Taxes are stressful enough - having a tax liability does not make it any easier. However, there are a few options to consider when looking for ways to either reduce or eliminate your tax liability. This article covers the common types of IRS penalties as well as the forgiveness programs you might be eligible for.
Please keep in mind, each person's situation is unique. Some situations are complex and require professional guidance to pick the right path for your needs. Consult with a Tax Professional to better prepare you for the next step in resolving your tax bill.
According to the IRS, there are over 150 kinds of civil penalties in the U.S. Internal Revenue Code! The most common types of IRS penalties are due to filing your taxes late, failing to pay your taxes, or not filing your taxes at all.
1: The Estimated Tax Penalty: Equal to the interest lost by not having sufficient withholding or paying estimated taxes throughout the tax year.
2: The Failure to Pay Penalty: 0.5% per month of balance due, maximum of 25%.
3: The Failure to File Penalty: 5% per month on the balance due, maximum of 25%.
This chart depicts the 2019 individual taxpayer penalties by type. The 3 most common penalties make up close to 95.5% of all IRS civil penalties for individual taxpayers.
As a taxpayer, you have the ability to file and request relief from your penalties. There are 2 types of tax relief: Offer in Compromise and Penalty Abatement. Please keep in mind, not everyone is eligible for these programs. It is best to speak to either a Tax Attorney or CPA to see which program you are eligible for and best fits your tax needs.
The OIC program is an agreement between a taxpayer and the IRS that settles a taxpayer's tax liabilities for less than the full amount owed. Taxpayers who can fully pay the liabilities through an installment agreement or other means, generally won't qualify for an OIC in most cases.
There are three types of OIC conditions - 1 of the 3 must be met in order to be considered eligible for this program.
1: Doubt as to Collectability: This is the most common type of OIC and the easiest to prove.
This means as a taxpayer, you will never be able to fully pay your tax liability. However, the IRS may consider a settlement based on certain criteria. You will be required to submit a full financial profile to determine whether or not you have disposable income, equity and/or assets that can be used to pay the IRS back.
*Short-term unemployment is not grounds for receiving a settlement. Common disallowed disposable income expenses such as college tuition payments for a dependent and credit cards payments will not be accepted.
2: Doubt as to Liability: This is the most cut and dry type of OIC.
Plain and simple, you don't owe the money (even if there is a claim that you do). If there is a legitimate doubt that you owe any part of the money in question, you will need to complete Form 656-L.
3: Effective Tax Administration: This is the most difficult type of OIC. Only 2-3% of these are accepted a year.
In this situation, you are basically saying to the government, "It is not in your best interest to collect against me." A taxpayer must establish that collecting on the tax liability would cause economic hardship. This program allows the IRS to accept an amount that is less than the reasonable collection potential in a situation where accepting a lesser amount would be fair and equitable.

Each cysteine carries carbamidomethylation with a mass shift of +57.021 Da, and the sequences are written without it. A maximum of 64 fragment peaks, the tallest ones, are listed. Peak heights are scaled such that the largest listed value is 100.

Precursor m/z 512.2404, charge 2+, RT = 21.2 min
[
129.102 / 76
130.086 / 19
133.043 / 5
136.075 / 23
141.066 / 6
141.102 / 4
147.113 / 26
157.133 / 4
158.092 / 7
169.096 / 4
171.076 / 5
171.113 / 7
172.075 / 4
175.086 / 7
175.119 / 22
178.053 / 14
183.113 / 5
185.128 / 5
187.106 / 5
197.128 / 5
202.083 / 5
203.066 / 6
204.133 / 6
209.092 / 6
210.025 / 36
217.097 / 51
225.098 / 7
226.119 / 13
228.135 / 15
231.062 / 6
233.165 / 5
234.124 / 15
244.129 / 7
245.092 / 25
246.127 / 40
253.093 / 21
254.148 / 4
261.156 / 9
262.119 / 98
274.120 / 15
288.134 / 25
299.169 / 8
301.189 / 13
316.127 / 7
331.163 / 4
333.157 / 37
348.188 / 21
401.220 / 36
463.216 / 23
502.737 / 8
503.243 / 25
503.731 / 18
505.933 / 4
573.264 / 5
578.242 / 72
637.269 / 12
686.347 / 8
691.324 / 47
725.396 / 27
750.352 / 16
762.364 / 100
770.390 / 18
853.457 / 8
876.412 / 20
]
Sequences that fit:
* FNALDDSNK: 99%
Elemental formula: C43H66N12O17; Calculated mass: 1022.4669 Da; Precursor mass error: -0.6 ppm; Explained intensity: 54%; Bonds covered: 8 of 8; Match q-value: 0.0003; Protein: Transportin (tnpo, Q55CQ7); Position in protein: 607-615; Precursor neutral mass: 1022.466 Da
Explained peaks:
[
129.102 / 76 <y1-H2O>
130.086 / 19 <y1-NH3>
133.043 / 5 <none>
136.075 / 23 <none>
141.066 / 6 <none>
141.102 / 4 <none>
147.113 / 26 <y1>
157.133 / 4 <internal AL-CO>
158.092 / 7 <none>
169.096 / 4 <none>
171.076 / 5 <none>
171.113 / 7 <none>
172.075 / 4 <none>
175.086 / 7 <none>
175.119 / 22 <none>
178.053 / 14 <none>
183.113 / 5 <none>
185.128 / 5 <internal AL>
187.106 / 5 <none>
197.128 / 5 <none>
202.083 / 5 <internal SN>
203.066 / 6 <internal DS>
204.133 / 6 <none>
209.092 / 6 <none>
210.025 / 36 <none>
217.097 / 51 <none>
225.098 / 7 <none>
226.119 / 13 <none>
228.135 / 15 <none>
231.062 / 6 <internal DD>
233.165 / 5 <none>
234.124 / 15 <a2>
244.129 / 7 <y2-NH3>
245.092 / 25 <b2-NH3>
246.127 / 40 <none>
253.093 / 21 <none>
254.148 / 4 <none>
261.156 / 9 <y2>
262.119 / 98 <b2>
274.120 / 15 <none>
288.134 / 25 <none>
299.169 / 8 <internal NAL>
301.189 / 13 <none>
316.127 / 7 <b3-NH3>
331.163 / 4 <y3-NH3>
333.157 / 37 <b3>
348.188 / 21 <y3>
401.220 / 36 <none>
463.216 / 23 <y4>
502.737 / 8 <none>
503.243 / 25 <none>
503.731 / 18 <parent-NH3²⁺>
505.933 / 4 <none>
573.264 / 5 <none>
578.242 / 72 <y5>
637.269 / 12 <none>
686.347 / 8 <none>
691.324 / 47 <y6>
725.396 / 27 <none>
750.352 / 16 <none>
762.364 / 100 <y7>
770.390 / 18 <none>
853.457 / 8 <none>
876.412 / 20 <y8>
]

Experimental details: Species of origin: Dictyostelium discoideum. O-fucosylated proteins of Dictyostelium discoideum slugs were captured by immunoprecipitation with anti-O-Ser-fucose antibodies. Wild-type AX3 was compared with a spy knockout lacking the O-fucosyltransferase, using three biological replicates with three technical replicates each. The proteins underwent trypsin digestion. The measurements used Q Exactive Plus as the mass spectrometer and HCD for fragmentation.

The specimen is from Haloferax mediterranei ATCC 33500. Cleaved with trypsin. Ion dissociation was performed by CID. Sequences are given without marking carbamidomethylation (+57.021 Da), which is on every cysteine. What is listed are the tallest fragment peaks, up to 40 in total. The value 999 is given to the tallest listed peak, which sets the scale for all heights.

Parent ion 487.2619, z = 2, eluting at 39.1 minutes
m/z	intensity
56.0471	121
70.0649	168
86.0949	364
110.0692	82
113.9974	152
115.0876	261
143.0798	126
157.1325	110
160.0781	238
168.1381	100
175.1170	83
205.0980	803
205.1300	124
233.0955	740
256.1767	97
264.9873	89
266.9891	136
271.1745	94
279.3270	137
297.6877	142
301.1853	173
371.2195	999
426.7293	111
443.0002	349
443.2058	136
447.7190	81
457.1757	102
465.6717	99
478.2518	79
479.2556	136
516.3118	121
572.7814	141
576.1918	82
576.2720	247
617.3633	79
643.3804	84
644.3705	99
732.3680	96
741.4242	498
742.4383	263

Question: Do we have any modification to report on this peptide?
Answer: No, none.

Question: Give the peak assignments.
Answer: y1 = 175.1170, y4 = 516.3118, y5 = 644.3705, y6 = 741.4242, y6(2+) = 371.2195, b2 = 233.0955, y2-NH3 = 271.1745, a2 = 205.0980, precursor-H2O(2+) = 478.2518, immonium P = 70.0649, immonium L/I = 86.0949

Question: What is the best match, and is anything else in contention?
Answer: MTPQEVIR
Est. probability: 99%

"Abatement" means a removal of certain penalties if certain criteria are met. There are 2 common types of abatement available: First-Time Penalty Abatement and Reasonable Cause. Let's dive into these 2 programs and decipher which of these you may be eligible for.
1: First-Time Penalty Abatement:
This program is based on prior experience and is designed to reward you if you consistently file and pay your taxes on time (after all, we are entitled to one mistake).
First-time penalty abatement allows the IRS to remove certain penalties from your account based solely on your clean compliance history. This type of penalty abatement is intended to help taxpayers who have an isolated compliance issue. To qualify, you must have had no penalties added to or removed from your account for the previous three years (except for the estimated tax penalty), must have filed all required returns, and must be current with all required tax payments.
2: Reasonable Cause:
According to the IRS, "Reasonable Cause is based on all the facts and circumstances in your situation. We will consider any reason which establishes that you used all ordinary business care and prudence to meet your Federal tax obligations but were nevertheless unable to do so." Essentially, this means an "extraordinary circumstance" must have occurred to be eligible for the Reasonable Cause Penalty Abatement, such as: severe medical emergency, victim of a crime, fire, casualty, natural disaster or any unavoidable absence of the taxpayer.
The IRS will also look to see if you paid all your other bills such as car payments, mortgage, etc. They believe if you are able to pay your other bills, you have the money to pay them back as well.
*The IRS notes, a "lack of funds" is not reasonable cause for failure to file or failure to pay on time. However, the reasons for the lack of funds may meet reasonable cause criteria for the failure-to-pay penalty.
You don't have to do this alone. There are resources available to you to help you pick the best solution that fits your needs. Get a second opinion with one of our tax attorneys! Call us at 1.800.290.8160